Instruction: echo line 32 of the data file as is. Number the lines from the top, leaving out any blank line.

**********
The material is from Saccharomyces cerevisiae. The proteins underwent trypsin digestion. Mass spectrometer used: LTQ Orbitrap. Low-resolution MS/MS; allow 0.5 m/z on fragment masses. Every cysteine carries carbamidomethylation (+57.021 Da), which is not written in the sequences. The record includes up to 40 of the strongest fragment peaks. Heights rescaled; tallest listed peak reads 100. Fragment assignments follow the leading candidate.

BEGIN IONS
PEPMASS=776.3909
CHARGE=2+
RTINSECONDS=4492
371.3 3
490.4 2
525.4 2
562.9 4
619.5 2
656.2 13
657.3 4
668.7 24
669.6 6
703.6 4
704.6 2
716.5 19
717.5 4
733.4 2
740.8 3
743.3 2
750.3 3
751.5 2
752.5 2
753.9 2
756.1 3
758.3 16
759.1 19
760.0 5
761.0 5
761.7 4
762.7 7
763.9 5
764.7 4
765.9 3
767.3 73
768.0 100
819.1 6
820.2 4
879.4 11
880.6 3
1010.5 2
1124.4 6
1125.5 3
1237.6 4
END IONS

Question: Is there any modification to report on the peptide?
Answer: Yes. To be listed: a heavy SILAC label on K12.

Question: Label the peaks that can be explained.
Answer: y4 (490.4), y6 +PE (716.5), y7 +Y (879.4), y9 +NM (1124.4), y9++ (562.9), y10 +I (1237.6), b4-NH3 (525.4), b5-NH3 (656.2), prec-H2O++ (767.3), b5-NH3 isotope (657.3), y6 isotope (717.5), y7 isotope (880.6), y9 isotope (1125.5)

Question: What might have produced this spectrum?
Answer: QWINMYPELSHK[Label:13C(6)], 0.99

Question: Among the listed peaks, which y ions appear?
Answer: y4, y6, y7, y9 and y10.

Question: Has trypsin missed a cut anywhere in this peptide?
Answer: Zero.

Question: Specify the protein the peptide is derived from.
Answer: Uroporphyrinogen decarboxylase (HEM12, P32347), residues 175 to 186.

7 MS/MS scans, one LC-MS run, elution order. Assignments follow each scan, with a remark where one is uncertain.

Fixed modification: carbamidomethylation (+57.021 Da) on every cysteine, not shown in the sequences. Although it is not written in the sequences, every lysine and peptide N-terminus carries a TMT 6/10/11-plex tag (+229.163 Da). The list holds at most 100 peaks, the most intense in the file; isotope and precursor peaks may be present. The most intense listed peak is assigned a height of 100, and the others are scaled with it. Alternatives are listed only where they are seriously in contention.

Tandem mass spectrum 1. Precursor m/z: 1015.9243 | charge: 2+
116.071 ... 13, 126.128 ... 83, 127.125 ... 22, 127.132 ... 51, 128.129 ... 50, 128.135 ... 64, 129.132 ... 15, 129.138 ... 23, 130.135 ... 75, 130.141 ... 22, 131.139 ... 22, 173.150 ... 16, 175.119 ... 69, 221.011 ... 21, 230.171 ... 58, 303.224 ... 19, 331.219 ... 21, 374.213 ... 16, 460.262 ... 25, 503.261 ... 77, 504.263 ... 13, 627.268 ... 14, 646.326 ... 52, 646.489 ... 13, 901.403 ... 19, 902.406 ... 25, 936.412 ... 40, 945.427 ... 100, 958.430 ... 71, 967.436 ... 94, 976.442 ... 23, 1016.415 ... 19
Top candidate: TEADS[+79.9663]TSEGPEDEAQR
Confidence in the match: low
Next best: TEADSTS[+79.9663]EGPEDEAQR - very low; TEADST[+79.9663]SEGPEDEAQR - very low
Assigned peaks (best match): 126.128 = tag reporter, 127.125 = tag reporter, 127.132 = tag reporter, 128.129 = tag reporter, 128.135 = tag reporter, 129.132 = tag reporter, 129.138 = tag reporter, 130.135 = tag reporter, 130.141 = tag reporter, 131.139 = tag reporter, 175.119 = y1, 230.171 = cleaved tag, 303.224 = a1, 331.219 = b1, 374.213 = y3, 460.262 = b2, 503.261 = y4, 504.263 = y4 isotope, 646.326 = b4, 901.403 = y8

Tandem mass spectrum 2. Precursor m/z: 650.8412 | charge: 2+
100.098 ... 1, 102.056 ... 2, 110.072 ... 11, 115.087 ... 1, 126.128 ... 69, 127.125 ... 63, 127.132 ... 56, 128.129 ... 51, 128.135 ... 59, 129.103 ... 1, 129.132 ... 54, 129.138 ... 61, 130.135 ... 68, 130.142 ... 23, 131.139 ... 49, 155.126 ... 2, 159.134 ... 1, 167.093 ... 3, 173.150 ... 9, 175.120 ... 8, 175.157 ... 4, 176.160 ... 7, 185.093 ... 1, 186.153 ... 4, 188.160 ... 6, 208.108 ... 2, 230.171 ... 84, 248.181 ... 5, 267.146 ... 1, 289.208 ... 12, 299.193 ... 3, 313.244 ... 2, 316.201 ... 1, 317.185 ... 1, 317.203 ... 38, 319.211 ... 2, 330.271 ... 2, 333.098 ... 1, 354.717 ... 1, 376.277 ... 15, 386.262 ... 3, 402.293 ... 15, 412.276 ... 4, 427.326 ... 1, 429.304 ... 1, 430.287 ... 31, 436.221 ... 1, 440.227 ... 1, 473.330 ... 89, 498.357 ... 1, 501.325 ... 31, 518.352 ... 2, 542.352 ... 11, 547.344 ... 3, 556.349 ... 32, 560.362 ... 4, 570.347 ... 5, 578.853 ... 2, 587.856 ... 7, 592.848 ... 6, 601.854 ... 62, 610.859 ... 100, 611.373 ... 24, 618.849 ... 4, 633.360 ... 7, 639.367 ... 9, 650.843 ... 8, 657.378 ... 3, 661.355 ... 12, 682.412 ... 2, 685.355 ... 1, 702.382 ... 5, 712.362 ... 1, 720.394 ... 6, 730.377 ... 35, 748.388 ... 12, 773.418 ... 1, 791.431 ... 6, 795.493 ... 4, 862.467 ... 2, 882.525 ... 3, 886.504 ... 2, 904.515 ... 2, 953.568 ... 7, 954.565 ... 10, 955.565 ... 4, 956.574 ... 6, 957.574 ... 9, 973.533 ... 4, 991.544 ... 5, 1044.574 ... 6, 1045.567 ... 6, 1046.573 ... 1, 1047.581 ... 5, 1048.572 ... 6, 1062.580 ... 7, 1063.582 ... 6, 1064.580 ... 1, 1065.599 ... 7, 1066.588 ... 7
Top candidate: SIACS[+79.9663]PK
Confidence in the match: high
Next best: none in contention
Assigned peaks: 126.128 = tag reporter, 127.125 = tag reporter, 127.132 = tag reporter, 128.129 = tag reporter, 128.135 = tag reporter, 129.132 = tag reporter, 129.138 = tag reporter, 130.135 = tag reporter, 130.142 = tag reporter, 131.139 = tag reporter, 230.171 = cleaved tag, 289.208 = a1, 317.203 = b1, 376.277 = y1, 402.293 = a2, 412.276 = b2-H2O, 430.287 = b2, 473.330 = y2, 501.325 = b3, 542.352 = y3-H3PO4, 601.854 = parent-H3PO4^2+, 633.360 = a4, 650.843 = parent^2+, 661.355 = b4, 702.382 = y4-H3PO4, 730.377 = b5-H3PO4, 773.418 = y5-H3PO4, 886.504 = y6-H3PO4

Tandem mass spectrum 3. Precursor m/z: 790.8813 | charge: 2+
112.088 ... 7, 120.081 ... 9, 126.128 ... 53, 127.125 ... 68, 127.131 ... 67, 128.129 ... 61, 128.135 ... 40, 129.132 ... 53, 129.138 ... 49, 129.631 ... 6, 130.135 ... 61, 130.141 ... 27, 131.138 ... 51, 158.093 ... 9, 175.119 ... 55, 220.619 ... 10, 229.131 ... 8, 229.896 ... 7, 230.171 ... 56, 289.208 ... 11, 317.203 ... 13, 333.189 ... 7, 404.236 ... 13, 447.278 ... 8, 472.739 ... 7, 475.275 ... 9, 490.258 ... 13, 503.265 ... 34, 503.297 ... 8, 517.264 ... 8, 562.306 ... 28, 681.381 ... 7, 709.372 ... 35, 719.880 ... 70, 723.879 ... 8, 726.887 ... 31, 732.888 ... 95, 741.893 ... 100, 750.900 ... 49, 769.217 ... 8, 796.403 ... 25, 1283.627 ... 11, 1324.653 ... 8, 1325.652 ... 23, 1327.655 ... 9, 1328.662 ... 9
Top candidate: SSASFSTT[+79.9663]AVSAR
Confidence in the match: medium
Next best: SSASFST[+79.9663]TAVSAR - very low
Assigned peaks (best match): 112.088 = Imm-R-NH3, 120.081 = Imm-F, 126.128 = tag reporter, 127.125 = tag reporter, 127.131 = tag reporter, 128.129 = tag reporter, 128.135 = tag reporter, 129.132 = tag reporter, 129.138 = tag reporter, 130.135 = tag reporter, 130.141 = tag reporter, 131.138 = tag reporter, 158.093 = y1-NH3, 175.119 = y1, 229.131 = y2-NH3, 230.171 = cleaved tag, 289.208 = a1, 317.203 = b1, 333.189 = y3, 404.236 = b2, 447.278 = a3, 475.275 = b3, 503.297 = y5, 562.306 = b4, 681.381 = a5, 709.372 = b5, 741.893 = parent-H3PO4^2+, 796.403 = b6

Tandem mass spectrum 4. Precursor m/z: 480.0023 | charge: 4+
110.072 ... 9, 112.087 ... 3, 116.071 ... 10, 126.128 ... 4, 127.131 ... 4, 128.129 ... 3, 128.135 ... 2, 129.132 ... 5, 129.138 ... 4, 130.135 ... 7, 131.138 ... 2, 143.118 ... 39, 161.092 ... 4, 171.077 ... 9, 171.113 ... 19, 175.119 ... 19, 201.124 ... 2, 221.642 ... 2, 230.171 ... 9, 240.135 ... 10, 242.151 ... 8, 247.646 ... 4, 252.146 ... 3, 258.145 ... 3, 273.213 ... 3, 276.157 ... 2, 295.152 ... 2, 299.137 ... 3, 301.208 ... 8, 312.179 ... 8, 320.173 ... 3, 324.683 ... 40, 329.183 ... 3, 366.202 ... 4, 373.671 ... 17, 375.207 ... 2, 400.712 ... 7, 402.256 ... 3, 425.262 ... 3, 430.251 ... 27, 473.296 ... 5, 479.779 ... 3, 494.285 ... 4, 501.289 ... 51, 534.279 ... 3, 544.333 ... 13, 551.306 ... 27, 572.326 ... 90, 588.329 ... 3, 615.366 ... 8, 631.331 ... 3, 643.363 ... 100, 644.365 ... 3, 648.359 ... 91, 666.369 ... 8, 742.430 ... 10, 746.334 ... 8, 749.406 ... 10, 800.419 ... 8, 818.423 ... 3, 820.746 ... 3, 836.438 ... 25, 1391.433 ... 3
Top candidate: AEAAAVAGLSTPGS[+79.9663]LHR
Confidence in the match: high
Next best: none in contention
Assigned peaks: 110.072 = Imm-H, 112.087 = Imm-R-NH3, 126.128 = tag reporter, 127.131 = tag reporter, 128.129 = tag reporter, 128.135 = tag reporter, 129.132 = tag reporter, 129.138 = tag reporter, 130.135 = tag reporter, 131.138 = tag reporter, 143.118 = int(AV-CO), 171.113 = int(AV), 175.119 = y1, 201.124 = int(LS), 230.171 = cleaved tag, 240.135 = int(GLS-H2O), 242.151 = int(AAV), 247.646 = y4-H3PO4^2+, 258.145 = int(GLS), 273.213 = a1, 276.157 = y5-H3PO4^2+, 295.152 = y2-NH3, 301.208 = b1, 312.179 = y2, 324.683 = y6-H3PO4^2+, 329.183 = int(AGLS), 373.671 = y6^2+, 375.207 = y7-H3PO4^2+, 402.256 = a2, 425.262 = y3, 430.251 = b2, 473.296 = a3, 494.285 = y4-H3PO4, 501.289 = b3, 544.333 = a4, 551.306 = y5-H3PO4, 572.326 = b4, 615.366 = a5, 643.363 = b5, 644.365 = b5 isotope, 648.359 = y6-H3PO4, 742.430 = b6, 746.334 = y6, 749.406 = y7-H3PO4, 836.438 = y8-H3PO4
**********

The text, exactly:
762.7 7